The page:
Monster Truck @ Newcastle O2 Academy 2, April 23 2019

Watching Monster Truck on a Tuesday night could have been the last resort for rock fans contemplating a date with Papa Roach downstairs. But for a capacity crowd packing the cosy Academy 2, a night in the company of Hamilton’s finest was clearly the first and only choice. 

Forget nu metal nostalgia. This was the loud and proud new wave of classic rock courtesy of a Canadian quartet last seen in the UK opening up for Black Stone Cherry on the Kentucky crew’s arena jaunt. Monster Truck might have been quite at home on the huge stages reserved for their US buddies but the band’s trademark heavy blues and first-pumping emotion is a far better fit for a throbbing club bursting at the seams.

And bringing along fellow countrymen Royal Tusk was a masterstroke. A heady fusion of stoner cool and progressive power instantly caught the imagination of the cramped masses – new single Reflection perfectly mirroring those classic rock behemoths, spawned in the 70s, for whom ambition knew no bounds. The Tusk took no prisoners and pulled no punches as they went about their work with obvious relish: this First Time Tyneside show a fitting introduction to some truly exciting noise.

Had Jon Harvey and Jeremy Widerman been watching from the wings then Monster Truck’s main men must have felt vindicated in their astute choice of support. At the same time, the pair will have recognised the need to maintain momentum given an incendiary set from the evening’s opening act.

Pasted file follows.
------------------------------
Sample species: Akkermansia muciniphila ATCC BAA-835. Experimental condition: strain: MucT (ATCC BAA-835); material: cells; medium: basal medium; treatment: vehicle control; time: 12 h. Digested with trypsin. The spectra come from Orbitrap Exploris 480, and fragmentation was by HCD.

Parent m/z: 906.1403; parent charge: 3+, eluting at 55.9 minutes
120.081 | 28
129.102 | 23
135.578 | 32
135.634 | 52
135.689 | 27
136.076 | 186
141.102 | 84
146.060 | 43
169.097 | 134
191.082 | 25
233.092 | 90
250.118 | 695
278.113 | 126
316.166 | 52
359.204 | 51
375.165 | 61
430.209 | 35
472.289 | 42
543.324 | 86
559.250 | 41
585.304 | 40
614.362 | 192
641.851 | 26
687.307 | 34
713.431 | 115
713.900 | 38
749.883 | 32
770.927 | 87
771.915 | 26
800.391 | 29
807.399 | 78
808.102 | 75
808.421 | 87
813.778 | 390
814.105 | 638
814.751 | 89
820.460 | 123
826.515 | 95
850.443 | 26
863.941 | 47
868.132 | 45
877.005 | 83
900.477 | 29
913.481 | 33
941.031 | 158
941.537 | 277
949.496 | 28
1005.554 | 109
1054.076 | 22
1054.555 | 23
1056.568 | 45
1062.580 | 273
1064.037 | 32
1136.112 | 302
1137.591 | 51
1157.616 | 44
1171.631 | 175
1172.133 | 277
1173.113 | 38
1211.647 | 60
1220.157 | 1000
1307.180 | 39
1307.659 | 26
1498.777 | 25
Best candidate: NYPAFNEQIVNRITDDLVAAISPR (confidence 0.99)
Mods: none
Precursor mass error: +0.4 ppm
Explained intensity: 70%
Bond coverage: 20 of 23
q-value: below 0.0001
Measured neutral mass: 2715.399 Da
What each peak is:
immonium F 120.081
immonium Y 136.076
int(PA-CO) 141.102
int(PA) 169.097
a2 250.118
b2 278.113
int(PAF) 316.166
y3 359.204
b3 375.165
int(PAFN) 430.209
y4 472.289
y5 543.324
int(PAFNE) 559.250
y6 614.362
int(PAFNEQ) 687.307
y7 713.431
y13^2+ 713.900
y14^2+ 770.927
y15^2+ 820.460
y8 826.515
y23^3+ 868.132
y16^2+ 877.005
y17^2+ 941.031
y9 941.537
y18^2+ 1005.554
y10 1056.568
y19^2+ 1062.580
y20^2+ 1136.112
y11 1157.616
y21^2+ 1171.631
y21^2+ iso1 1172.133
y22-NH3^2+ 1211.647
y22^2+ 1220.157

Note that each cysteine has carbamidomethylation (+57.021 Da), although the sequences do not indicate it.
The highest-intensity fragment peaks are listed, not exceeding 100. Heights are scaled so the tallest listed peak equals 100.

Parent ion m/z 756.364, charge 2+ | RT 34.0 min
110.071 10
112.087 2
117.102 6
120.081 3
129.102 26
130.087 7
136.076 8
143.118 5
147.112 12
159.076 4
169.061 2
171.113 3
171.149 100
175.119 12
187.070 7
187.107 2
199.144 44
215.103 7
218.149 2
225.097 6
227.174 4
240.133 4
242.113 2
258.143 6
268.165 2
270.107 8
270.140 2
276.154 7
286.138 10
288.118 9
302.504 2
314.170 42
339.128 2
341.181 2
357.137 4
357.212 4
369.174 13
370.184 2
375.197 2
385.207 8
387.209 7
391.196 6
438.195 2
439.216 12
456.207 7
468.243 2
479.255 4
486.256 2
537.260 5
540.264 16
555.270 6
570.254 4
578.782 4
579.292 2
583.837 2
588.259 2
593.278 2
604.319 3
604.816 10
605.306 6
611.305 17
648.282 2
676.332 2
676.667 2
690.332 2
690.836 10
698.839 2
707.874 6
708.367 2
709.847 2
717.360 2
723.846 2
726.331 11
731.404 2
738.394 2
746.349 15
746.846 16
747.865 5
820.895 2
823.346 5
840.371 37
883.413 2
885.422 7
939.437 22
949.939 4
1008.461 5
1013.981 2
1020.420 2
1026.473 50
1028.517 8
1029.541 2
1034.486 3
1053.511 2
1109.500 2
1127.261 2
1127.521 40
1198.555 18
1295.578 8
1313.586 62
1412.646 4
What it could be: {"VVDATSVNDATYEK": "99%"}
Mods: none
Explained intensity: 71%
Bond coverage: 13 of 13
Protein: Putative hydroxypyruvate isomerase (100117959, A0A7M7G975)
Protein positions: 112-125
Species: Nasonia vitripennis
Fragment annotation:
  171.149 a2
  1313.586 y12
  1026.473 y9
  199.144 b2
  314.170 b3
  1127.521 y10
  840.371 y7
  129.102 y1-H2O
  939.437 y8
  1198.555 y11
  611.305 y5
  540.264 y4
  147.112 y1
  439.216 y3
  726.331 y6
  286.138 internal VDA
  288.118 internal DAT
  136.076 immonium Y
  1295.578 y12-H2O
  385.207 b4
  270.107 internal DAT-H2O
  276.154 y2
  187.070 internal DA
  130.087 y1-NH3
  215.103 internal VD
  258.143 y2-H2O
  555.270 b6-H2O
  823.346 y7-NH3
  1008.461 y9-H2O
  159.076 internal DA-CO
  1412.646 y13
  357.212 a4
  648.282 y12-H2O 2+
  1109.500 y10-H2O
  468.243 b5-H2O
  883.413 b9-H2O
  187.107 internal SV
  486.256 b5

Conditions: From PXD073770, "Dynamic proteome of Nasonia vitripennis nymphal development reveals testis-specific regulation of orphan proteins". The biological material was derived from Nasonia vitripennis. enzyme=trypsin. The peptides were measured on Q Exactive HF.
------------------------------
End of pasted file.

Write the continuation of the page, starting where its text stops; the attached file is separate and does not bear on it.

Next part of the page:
No problem. Monster Truck don’t do things by halves and this was a full-on assault of the senses from the moment Harvey fired up his bass and boomed through the mic. Imposing, inspiring and ultimately imperious, the multi-talented frontman – who revealed to Rushonrock that he’s never happier than when he’s up on stage – set about reinforcing his band’s reputation as a rising force in retro rock.

Imagine Soundgarden, Black Country Communion and vintage Deep Purple collaborating to create a no-holds-barred heavy blues hybrid: Monster Truck have nailed a sound that’s familiarly unique. And such is Harvey’s vocal prowess there’s a sense that latest long player True Rockers is merely scratching the surface in terms of this special band’s true potential.

That record’s rousing title track, latest single Denim Danger and 2018 aptly-named teaser Evolution evidenced the quartet’s rapid creative growth but there was something reassuringly flamboyant about For The Sun and Sweet Mountain River – two meandering highlights from 2013’s critically acclaimed debut Furiosity.

Having built their back catalogue with enthusiasm during the last decade, Monster Truck now have the tools to construct an indestructible live show. In 2018 they happily shared a stage with BSC, Guns N Roses and more but this relentless set provided indisputable proof that headline status is a natural fit. True rock doesn’t lie.

Images By Adam Kennedy